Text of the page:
The concrete light pole on Crenshaw Boulevard doesn’t look like a historical artifact.
Two indentations in the pole are the only clues to its significance in urban archeology. They were made by bullets from a submachine gun fired by Patricia Hearst on May 16, 1974, after a bungled shoplifting attempt at what was then Mel’s Sporting Goods.
The light pole, south of Imperial Highway, preserves in concrete Inglewood’s part in the melodrama of Hearst and the Symbionese Liberation Army. Not much has been made of it, but Inglewood Police Capt. James Seymour and Detective James Boggs--then young patrolmen who responded to the call of a shoot-out at Mel’s Sporting Goods--played small but vital supporting roles in the saga.
Hearst and her kidnapers-turned-comrades got away, but Seymour and Boggs found a gun at the scene that they traced to SLA member Emily Harris. The next day, following that lead, police stormed a house in South-Central Los Angeles. Hearst wasn’t there, but most of the self-styled revolutionaries who had kidnaped her died in a blaze of flames and gunfire, an apocalypse televised in living color.
Seymour received a commendation. Boggs’ picture made the front page. Heady stuff for young officers with less than two years on the job. Of all the cases both officers have handled in their careers, Seymour said last week, “It’s probably the big one.”
Last week they recalled the case amid talk of a presidential pardon for Patty Hearst Shaw, who served almost two years in prison on a bank-robbery conviction.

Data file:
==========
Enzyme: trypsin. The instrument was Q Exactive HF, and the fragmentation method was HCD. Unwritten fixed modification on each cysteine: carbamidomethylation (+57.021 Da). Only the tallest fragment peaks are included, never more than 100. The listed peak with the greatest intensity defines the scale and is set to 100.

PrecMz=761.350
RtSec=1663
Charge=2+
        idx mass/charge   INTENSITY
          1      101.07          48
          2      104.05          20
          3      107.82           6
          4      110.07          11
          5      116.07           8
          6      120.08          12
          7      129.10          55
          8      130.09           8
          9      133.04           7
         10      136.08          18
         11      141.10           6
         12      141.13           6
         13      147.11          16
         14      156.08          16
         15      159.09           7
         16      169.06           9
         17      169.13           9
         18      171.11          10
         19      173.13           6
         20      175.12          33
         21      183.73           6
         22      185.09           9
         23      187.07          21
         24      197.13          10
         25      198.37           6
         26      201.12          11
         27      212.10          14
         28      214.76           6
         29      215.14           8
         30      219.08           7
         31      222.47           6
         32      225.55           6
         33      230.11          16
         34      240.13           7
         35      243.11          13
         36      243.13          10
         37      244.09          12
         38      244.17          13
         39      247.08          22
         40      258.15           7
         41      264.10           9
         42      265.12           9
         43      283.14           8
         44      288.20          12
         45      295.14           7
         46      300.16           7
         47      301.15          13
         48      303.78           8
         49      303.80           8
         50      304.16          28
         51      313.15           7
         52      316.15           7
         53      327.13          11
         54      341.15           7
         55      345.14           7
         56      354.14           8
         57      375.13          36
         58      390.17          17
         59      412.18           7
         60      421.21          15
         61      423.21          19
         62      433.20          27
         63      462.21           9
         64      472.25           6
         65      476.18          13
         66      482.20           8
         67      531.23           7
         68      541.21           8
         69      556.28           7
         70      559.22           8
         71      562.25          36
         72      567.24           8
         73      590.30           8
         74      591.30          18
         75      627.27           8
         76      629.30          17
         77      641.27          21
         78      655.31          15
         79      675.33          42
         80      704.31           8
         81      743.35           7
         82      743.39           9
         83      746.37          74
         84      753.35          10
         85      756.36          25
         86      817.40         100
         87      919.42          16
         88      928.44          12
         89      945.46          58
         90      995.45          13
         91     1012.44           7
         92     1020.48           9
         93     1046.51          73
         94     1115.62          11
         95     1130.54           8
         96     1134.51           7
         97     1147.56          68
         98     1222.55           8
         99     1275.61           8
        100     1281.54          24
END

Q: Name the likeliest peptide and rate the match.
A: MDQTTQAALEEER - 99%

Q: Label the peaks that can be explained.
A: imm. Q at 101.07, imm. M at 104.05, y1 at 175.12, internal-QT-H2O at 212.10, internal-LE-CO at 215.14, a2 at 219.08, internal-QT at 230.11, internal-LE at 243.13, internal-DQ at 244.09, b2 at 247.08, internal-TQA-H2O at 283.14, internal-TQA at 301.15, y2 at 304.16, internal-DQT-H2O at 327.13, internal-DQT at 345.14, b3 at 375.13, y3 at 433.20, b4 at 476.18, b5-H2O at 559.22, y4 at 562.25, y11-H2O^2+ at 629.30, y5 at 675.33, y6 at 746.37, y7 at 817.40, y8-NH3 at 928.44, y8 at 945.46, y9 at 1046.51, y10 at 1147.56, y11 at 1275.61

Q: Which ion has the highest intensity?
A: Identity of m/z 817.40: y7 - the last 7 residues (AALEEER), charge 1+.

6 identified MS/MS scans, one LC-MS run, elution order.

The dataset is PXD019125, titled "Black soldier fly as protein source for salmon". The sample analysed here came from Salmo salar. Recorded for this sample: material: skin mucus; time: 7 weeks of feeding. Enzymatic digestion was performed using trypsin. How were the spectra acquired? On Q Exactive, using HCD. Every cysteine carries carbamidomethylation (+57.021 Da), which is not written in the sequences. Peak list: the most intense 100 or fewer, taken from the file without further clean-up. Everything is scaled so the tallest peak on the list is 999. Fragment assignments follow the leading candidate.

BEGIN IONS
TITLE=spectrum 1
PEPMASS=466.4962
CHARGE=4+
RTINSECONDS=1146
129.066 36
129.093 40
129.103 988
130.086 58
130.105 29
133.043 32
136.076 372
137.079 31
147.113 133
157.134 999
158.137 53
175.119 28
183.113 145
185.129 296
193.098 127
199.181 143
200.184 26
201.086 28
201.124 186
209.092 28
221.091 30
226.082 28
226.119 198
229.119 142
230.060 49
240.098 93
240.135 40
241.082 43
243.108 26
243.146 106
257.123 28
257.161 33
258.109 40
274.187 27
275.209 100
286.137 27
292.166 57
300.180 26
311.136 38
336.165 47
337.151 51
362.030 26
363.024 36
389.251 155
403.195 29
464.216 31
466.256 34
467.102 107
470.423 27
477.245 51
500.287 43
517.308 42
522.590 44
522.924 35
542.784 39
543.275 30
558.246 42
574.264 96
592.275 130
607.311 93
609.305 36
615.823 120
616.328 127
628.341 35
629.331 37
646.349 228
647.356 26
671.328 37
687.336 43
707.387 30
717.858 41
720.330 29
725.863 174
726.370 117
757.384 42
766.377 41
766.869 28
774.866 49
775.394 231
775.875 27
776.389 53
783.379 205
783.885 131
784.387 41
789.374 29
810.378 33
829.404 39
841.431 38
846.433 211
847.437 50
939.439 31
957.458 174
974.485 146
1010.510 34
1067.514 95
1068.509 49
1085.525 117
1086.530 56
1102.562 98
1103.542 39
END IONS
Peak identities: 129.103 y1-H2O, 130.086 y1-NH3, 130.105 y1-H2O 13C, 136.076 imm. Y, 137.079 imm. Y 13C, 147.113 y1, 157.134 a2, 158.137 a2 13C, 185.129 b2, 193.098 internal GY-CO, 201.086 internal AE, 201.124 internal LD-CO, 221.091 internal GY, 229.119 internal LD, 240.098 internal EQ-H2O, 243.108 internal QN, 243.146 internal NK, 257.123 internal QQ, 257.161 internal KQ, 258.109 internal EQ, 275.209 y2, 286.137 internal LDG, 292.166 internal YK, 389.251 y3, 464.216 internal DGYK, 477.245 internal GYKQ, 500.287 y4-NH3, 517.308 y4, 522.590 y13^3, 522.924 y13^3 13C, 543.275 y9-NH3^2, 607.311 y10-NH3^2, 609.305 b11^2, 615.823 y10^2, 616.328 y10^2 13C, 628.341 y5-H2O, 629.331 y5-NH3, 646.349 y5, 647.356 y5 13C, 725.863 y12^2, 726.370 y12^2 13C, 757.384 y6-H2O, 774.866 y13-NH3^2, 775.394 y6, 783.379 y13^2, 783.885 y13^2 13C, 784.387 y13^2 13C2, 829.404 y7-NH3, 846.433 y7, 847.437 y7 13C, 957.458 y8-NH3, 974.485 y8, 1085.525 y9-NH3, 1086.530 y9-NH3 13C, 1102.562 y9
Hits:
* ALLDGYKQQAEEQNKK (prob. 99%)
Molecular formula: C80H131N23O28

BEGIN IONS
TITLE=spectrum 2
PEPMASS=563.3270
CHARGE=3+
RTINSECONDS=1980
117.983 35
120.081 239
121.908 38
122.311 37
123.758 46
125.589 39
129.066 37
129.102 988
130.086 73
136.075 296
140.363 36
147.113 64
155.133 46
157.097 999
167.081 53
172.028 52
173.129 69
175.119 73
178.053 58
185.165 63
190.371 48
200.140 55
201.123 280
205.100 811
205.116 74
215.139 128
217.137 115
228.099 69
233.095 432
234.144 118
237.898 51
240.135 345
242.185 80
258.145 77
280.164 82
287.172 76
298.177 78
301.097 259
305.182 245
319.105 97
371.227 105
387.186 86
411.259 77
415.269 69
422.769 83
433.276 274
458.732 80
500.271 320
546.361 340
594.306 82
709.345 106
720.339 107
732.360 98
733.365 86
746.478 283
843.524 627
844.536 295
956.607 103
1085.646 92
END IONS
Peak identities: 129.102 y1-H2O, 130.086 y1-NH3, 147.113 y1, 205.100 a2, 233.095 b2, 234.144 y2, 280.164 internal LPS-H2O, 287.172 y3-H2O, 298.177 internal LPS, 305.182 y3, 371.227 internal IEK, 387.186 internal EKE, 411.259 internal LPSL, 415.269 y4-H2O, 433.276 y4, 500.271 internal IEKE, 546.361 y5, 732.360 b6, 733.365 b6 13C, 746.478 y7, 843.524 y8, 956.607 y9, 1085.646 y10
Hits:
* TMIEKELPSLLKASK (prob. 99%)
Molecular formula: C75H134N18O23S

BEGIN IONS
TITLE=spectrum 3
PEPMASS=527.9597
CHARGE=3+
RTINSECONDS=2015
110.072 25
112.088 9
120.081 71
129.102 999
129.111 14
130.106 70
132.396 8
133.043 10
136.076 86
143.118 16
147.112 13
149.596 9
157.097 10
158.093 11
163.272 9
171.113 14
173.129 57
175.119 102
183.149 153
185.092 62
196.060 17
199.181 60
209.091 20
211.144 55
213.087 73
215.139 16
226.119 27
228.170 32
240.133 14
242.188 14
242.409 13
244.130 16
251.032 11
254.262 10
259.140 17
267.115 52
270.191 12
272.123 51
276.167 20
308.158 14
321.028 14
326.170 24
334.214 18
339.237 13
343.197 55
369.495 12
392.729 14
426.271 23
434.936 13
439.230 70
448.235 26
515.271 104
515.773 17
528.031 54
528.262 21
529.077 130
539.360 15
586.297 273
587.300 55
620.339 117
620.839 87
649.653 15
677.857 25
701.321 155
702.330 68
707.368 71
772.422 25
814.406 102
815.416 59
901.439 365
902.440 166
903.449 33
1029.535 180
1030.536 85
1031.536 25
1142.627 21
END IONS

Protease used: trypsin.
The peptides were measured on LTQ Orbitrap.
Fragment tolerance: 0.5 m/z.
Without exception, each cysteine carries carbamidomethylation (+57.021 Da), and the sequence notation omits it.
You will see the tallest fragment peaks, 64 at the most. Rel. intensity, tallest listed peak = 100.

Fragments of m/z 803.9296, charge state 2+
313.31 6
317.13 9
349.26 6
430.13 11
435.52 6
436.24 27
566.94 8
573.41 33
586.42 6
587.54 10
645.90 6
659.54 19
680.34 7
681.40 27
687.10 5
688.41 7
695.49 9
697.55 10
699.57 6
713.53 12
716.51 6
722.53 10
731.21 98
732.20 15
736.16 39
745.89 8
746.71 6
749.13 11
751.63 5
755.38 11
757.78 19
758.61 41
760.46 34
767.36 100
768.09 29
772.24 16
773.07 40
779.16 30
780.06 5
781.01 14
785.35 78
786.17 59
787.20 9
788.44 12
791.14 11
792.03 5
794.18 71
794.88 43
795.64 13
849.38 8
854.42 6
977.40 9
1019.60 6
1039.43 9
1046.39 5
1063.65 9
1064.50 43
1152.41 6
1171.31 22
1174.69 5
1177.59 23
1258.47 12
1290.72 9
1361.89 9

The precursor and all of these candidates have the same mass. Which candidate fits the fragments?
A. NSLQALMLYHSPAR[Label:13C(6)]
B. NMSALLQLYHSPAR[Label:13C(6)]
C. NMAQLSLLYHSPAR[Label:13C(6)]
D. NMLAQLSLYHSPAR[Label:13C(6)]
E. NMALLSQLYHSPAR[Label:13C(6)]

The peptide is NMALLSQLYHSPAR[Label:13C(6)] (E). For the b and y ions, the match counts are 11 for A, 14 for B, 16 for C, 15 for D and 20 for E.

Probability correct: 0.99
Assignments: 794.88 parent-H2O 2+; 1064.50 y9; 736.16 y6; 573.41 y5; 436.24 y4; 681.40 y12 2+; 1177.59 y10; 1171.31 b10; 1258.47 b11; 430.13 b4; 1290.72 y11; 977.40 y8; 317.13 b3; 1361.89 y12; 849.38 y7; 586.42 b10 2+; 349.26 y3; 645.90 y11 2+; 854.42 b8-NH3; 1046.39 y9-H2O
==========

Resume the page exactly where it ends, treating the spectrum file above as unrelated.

Seymour is now captain of detectives and Boggs is president of the police officers union. But in May, 1974, they were rookies, and the SLA and Hearst were fugitives eluding a massive manhunt.
“No one knew where they were at,” said Boggs. “They’d rob a bank here, they’d rob a bank there. No one knew they were in Southern California.”
On the morning of May 16, Seymour happened to read an article in People magazine about the SLA. Seymour clipped the article with the names and descriptions of the fugitives.
About 4 p.m., Inglewood police received frantic reports of heavy automatic-weapons fire at Mel’s Sporting Goods. A van with armed suspects was reported fleeing east on Imperial Highway. Seymour and Boggs were first on the scene. A crowd had gathered at the store.
“I thought, ‘Oh my God, we’ve had a slaughter here,’ ” Seymour said.
It turned out no one was injured. Boggs spotted a man in the crowd with a gun in his waistband, grabbed him and put him against the wall. It was the manager of the store. The man had wrestled the gun away during a struggle with two shoplifters on the sidewalk, and he used it to return fire when a woman in the van across the street opened up with an automatic weapon, allowing the couple to escape.
As numerous accounts--including Patricia Hearst Shaw’s book, “Every Secret Thing"--later established, here is what unfolded:
Hearst accompanied SLA members William and Emily Harris on a shopping excursion from their hide-out in South-Central Los Angeles. As Hearst waited in the van outside Mel’s, a store employee spotted Bill Harris trying to steal a pair of socks. A struggle took place. Hearst blasted away from the window of the van, first with a submachine gun and then with a semiautomatic carbine. The three fled.
In her book, Hearst says she fired over people’s heads, “aiming at nothing in particular,” purely to help the Harrises escape.
Boggs and Seymour take issue with that. They say it was a miracle no one was killed in the gunfire, which shattered glass and sent the store manager with Harris’ gun diving for cover behind the light pole. A bullet ricocheted off a pen in the breast pocket of another employee, the officers said.